A train and history buff, writer/director Stephen Low had wanted to tell the story of the building of the CPR through Rogers’ Pass following the success of his first 35 mm documentary, Challenger: An Industrial Romance (1980), made at Canada’s National Film Board. At the time the financing for the 35 mm project fell through, a disappointment which he now considers a blessing. Low says he was flabbergasted when he heard the CPR was restoring 2816, which would enable him to tell the story from the viewpoint of a live steam engine. “I always wanted to do this film regarding the single greatest Canadian story,” he says. “I wanted to tell it in IMAX because when you get up in a helicopter and look down, you say, 'Holy cow! How could they have done that in the 1880s?' So every single shot is an illustration of the courage of these (workers), in my view. They overcame incredible difficulties, the workers. There were a lot of deaths, from blasting and avalanches. In the end, the thesis of the film is that those difficulties made possible the things we treasure the most in Canada.”
Production began in 2006 when Low learned that 2816 was going to be travelling through Montreal and got permission to do a few days of filming with the IMAX camera. The resulting demo was shown to the CPR who agreed to cooperate with the production of a full-length IMAX film shot primarily on the main line between Vancouver and Calgary. Over the next five years, the Calgary-based CPR and the steam program worked together with the Montreal-based production company to fit in one or two shoots a year. The scheduling challenges included the availability and location of the locomotive, the traffic on the main line between Calgary and Vancouver, the weather in the mountains, and the availability of the production company, which was also simultaneously making three IMAX 3D films.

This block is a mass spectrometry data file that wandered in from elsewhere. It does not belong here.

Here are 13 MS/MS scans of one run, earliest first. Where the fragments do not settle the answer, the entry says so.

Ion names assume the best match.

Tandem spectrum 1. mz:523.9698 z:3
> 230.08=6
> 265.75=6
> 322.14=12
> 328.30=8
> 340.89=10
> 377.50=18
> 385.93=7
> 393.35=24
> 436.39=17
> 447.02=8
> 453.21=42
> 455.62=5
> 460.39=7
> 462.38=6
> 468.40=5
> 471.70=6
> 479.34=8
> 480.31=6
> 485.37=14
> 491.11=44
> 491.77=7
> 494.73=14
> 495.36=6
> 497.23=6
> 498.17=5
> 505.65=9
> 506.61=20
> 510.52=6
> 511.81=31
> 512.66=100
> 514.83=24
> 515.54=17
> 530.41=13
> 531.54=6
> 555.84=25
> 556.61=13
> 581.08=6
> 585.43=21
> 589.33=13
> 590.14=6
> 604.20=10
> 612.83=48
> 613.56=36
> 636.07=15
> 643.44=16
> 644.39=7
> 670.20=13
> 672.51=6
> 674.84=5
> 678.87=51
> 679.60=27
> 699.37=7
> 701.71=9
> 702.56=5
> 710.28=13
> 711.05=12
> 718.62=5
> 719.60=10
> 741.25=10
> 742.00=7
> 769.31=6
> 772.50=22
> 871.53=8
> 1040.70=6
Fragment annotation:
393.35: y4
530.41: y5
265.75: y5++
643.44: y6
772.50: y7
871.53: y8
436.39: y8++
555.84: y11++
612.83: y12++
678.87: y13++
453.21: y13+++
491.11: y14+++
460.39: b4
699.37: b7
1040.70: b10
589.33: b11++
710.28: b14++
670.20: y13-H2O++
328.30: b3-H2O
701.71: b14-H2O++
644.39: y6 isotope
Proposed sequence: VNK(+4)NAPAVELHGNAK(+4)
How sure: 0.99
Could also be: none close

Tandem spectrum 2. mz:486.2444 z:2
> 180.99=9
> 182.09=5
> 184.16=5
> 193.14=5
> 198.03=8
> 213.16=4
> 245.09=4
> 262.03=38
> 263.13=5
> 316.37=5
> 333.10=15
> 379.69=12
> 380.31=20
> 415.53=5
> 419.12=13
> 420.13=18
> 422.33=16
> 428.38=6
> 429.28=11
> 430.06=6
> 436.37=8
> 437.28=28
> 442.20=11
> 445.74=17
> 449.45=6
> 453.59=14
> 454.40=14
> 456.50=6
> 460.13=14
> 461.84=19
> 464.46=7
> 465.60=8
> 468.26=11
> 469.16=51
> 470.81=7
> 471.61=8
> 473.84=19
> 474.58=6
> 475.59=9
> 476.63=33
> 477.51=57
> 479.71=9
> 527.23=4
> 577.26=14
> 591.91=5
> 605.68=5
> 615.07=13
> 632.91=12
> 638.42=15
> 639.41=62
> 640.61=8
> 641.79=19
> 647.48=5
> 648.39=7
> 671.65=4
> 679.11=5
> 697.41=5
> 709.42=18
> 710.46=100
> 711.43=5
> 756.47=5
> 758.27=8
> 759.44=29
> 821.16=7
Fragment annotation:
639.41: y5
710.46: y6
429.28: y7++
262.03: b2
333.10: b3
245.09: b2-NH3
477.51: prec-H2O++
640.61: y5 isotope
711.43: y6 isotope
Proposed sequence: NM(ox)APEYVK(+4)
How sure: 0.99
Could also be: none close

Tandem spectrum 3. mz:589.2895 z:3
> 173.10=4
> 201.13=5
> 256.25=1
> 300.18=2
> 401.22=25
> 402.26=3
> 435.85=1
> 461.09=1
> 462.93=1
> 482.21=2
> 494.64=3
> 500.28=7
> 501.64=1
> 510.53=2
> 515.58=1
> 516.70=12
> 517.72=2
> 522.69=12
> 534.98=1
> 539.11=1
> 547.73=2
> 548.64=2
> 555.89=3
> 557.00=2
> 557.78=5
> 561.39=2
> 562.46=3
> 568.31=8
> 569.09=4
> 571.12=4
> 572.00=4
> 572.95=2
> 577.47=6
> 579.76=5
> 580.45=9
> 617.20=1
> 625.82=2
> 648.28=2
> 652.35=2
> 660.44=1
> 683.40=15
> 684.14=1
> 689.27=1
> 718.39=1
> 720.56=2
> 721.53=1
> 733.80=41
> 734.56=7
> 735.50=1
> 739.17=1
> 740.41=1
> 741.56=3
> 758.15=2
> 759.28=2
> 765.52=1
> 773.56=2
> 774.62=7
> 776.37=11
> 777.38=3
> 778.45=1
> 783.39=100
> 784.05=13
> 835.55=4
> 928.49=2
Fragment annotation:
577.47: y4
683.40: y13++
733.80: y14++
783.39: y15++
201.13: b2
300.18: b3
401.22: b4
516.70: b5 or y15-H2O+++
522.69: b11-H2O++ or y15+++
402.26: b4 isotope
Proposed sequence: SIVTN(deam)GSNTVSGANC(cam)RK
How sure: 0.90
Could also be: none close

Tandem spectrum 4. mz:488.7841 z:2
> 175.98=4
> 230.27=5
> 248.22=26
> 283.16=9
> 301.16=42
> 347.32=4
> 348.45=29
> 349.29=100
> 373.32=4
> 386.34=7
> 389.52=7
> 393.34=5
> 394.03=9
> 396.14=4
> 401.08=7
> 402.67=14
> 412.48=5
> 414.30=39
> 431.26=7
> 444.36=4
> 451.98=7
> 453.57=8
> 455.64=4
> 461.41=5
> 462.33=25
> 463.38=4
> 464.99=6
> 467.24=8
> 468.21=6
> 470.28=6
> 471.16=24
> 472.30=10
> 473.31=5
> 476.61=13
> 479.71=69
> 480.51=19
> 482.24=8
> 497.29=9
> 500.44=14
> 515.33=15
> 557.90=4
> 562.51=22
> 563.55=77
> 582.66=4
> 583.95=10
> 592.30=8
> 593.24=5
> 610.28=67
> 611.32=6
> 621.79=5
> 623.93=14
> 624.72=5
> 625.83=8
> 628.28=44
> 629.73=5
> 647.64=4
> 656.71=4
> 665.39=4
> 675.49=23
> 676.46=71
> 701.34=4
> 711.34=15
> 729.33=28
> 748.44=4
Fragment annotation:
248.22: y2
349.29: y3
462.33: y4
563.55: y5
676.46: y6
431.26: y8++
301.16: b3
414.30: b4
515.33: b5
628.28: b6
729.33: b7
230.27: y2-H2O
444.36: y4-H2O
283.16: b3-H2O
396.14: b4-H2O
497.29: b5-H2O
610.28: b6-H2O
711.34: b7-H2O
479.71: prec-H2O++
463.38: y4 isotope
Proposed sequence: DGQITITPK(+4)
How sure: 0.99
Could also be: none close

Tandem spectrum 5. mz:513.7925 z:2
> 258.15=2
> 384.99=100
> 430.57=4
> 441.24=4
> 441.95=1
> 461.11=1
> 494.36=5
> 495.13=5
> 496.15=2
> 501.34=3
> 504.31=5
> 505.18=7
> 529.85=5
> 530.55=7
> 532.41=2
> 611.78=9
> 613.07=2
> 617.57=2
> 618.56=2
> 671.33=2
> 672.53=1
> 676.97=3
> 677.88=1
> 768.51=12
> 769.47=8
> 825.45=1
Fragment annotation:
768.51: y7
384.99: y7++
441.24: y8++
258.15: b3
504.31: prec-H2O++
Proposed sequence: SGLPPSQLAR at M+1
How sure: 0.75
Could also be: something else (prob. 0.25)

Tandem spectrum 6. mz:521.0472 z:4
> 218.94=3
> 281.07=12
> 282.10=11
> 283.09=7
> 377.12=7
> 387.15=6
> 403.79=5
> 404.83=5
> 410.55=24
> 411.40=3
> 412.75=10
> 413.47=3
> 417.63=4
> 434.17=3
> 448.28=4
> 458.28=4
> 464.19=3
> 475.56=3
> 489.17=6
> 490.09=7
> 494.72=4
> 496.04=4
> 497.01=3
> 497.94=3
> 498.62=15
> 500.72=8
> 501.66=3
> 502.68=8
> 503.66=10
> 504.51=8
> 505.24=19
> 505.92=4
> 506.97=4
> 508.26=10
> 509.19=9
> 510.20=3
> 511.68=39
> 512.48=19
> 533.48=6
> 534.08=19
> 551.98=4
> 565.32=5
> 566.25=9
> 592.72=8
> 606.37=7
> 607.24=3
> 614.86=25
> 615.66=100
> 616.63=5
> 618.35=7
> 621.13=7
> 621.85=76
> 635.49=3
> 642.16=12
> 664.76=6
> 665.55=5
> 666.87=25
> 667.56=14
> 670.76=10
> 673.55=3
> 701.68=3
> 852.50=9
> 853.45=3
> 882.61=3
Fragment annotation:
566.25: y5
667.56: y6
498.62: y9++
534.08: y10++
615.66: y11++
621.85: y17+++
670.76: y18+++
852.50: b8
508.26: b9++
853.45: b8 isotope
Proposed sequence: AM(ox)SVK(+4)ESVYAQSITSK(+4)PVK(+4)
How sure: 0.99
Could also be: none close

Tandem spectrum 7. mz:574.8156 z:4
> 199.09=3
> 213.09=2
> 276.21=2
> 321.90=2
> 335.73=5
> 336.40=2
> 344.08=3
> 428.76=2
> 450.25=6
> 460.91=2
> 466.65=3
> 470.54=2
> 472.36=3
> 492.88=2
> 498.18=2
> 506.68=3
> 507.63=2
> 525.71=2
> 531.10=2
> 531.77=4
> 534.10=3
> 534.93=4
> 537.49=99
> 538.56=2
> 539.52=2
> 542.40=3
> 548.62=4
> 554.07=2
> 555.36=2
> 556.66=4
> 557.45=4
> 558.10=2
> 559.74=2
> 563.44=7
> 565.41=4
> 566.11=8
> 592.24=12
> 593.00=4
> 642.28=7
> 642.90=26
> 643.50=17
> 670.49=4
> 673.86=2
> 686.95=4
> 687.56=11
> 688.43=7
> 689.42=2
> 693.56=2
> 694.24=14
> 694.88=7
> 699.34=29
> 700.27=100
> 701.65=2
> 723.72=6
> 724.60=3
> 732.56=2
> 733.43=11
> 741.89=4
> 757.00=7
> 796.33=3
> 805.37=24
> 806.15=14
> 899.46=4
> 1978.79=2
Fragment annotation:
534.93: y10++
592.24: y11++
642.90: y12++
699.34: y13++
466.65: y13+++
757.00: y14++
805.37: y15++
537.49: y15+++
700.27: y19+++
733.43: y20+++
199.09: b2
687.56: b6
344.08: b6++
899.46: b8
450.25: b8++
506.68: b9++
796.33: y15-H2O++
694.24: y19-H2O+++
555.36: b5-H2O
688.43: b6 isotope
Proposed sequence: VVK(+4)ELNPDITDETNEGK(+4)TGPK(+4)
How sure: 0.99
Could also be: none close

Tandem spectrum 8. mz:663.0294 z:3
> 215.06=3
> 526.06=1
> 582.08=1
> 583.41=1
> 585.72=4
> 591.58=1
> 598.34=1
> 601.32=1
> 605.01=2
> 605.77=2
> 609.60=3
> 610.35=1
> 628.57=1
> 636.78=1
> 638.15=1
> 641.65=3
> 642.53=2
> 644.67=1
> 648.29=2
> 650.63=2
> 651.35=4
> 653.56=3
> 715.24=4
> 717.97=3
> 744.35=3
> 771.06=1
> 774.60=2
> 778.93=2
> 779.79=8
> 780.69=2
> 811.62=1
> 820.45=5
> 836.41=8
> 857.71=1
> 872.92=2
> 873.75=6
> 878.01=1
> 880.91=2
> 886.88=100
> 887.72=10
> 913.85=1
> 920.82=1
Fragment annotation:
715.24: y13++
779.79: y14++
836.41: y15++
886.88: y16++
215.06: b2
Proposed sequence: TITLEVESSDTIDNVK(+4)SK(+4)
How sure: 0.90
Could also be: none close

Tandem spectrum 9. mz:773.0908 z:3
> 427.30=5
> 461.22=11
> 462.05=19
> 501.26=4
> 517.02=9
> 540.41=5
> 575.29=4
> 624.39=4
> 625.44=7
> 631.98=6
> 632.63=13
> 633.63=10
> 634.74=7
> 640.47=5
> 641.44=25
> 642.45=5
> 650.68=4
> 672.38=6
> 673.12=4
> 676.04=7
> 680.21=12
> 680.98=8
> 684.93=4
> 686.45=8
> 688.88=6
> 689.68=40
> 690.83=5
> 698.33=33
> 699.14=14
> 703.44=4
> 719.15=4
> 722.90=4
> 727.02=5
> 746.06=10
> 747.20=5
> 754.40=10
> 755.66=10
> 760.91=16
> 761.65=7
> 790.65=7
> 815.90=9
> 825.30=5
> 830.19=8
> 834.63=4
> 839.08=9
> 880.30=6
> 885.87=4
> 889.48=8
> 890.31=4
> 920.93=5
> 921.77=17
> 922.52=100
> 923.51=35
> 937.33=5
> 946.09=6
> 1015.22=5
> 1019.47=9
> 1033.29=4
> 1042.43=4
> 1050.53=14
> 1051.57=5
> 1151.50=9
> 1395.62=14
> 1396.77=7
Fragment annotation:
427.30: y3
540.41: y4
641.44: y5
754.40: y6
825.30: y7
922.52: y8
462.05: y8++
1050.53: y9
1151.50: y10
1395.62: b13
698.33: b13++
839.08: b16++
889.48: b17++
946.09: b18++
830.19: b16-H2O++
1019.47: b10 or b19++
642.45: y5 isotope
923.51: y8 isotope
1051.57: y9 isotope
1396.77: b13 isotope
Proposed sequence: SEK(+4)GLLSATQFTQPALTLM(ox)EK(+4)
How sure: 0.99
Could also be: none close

The primary construction of the Canadian Pacific Railway took place between 1881 and 1885. Hundreds of photographs capturing that period and the early years of operation are preserved in archives across Canada. Workers, tourists, settlers—all are brought to life on the giant screen through the use of approximately fifty black and white photographs sourced from 13 archives, and featuring the work of more than twenty photographers.
The five-year shooting schedule allowed Low and editor James Lahti the luxury of taking their time in the cutting room, letting the film rest for months at a time while working on other projects. Low and Lahti worked together to find period-appropriate music for the film, and the original score was created by Montreal composer Michel Cusson. Cusson also composed the music for Low’s previous six films. As a train buff, Low knew how demanding the fans would be about the details of the sound. In addition to the sound recording done on each shoot, an extra trip was taken solely for the purpose of recording every detail of the locomotive in action. Sound design and editing were done in Toronto by Peter Thillaye and his team. Like Lahti, Thillaye’s history with Low began with The Last Buffalo in 1989. The six-channel mix was also done in Toronto by Cory Mandel.
Rocky Mountain Express had its world premiere on September 30, 2011, at the Canadian Museum of Civilization in Gatineau. Its American premiere took place on October 7, 2011, at the Museum of Science and Industry in Chicago. The film is distributed by The Stephen Low Company based in Dorval, Quebec.
Home video release
- Nominee, Golden Reel Awards, Sound Editing, 2012
- Knight, Chris (1 October 2011). "Film Review: Rocky Mountain Express (3 stars)".
- Stone, Jay (30 September 2011). "Review: Rocky Mountain Express".
- Kramberger, Albert (28 September 2011). "Dorval filmmaker brings dream alive in IMAX".
- LF Examiner, The Independent Journal of the Large Format Motion Picture Industry, September 2011, Vol. 14, No. 7
- "Where to see Rocky Mountain Express". stephenlow.com.